where are measurable controls for *k*=1,…,*m*, and we define the control map by *u*(*t*)=(*u*_{1}(*t*),…,*u*_{m}(*t*)) for *t*∈[0,*T*]. The main difficulty arising in this context is that one usually deals with control functions *u*(⋅) that are discontinuous in time. In fact, one needs to consider solutions of the finite-dimensional problem (1.9) in the Carathéodory sense, i.e. functions *t*↦(*y*(*t*),*w*(*t*),*x*(*t*),*v*(*t*)) that are absolutely continuous with respect to time and satisfy the integral formulation of (1.9). For the sake of completeness and readability of our results, we report some well-known facts on such solutions in appendix A. In this setting, it makes sense to choose where is a fixed non-empty compact subset of and for *U*>0. Finite-dimensional control problems in this setting are of interest, and we focus on a specific class of control problems, namely optimal control problems in a finite-time horizon with fixed final time. We design a *sparse* control *u* to drive the whole population of *m*+*N* individuals to a given configuration. We model this situation by solving the following optimization problem
1.10
where *L*(⋅) is a suitable continuous map in its arguments. (For example, one can use *L* to model the distance between the state variables and the basin of attraction to the interesting configurations. Then, the optimization leads the system to goal-driven dynamics.) The use of (scalar) ℓ^{1}-norms to penalize controls as in (1.10) dates back to the 1960s with the models of linear fuel consumption [16]. More recent work in dynamical systems [17] resumes again ℓ^{1}-minimization emphasizing its sparsifying power, i.e. the optimal control *u*(*t*)=(*u*_{1}(*t*),…,*u*_{m}(*t*)) has mostly vanishing components, in contrast with more classical ℓ^{2}-norm penalization terms, corresponding to controls with simultaneously many active components. Also in optimal control with partial differential equation constraints, it became rather popular to use *L*^{1}-minimization to enforce sparsity of controls [18–24], for instance in the modelling of optimal placing of actuators or sensors.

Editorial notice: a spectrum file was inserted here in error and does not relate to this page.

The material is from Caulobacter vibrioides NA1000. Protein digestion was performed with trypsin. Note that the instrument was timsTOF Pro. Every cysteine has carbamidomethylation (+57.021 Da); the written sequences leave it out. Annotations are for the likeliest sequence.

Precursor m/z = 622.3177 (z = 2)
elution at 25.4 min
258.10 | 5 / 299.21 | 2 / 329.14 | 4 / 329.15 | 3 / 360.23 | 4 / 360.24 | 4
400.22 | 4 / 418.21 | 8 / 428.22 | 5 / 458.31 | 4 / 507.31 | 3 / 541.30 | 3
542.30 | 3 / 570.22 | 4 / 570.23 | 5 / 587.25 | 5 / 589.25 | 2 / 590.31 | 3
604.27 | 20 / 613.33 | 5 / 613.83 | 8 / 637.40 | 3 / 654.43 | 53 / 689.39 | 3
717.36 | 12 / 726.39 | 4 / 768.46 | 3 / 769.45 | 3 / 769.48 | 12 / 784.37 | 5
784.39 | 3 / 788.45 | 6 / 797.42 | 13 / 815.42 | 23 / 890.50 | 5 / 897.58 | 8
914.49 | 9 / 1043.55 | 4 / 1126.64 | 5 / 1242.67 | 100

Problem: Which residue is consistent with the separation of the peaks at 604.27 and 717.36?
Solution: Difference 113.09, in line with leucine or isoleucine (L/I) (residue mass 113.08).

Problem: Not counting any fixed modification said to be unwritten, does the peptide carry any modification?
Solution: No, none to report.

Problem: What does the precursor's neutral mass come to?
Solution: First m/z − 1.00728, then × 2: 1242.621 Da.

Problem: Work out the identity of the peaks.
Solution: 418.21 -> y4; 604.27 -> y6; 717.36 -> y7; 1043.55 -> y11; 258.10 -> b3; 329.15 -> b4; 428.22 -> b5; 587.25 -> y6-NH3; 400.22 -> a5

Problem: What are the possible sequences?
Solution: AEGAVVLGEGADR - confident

In order to give precise meaning to the limit of the optimal control problems (1.9)–(1.10) for the number *N* of followers tending to infinity, we need to address a few technical challenges. As already observed above, owing to the presence of the control *u*(⋅), the classical results for the mean-field limit of (1.9) cannot be directly applied, because here the right-hand side is discontinuous in time, see for instance [25–28], where continuity of the right-hand side is assumed. Moreover, only a part of the *m*+*N* variables increases in number, whereas the number *m* of leaders is kept constant. Finally, even a description of the whole population of leaders and followers by a unique measure would not catch the possibility of acting on the leaders only.

As one of our main results, we shall show in theorem 3.3 that, given a control strategy , it is possible to formally define a mean-field limit of (1.9) when in the following sense: the population is represented by the vector of positions–velocities (*y*,*w*) of the leaders coupled with the compactly supported probability measure of the followers in the position–velocity space. Here, denotes the set consisting of all probability measures on of finite first moment. Then, the mean-field limit will result in a coupled system of an ODE with control for (*y*,*w*) and a PDE without control for *μ*. More precisely, the limit dynamics is described by
1.11
where the weak solutions of the equations have to be interpreted in the Carathéodory sense.

Let us emphasize that in this paper we shall interpret *μ*_{m} as a discrete measure ‘immersed’ in the diffused one *μ* (i.e. the support of *μ*_{m} shall be contained in the support of *μ*), for instance we shall choose *μ*_{m}(*t*=0) to be at the time *t*=0 an empirical *m* dimensional realization of *μ*(*t*=0). The atoms (*y*_{k},*w*_{k}) constituting the support of *μ*_{m} are interpreted as representatives of the entire distribution *μ*, which we are indirectly controlling, by acting directly on its representatives. See figure 2 from [15] for an example of a dynamics similar to the one of (1.11) for a multiscale pedestrian crowd mixing a granular discrete part and a diffuse part, where a first-order model was considered.

Besides the mean-field limit of (1.9) to (1.11) for , we shall simultaneously prove in theorem 5.3 a *Γ*-convergence result, implying that the optimal controls *u**_{N} of the finite-dimensional optimal control problems (1.9)–(1.10) converge weakly in for to optimal controls *u**, which are minimal solutions of
1.12
This is actually an existence result of solutions for the infinite-dimensional optimal control problem (1.11)–(1.12). Different from the one proposed in [10] though, this model retains the controls only on a finite and small group of agents, despite the fact that the entire population can be very large (here modelled by the limit ). Hence, by the stratagem of dividing the populations in two groups and allowing only one of them to have growing size, we do not need anymore to be necessarily exposed to the curse of dimensionality when it comes to numerically solving the corresponding optimal control problem. We shall address the concrete analysis of the first-order optimality conditions for (1.9)–(1.10) and their relationship to (1.11)–(1.12) in a follow-up paper. This will be the basis for the numerical implementations.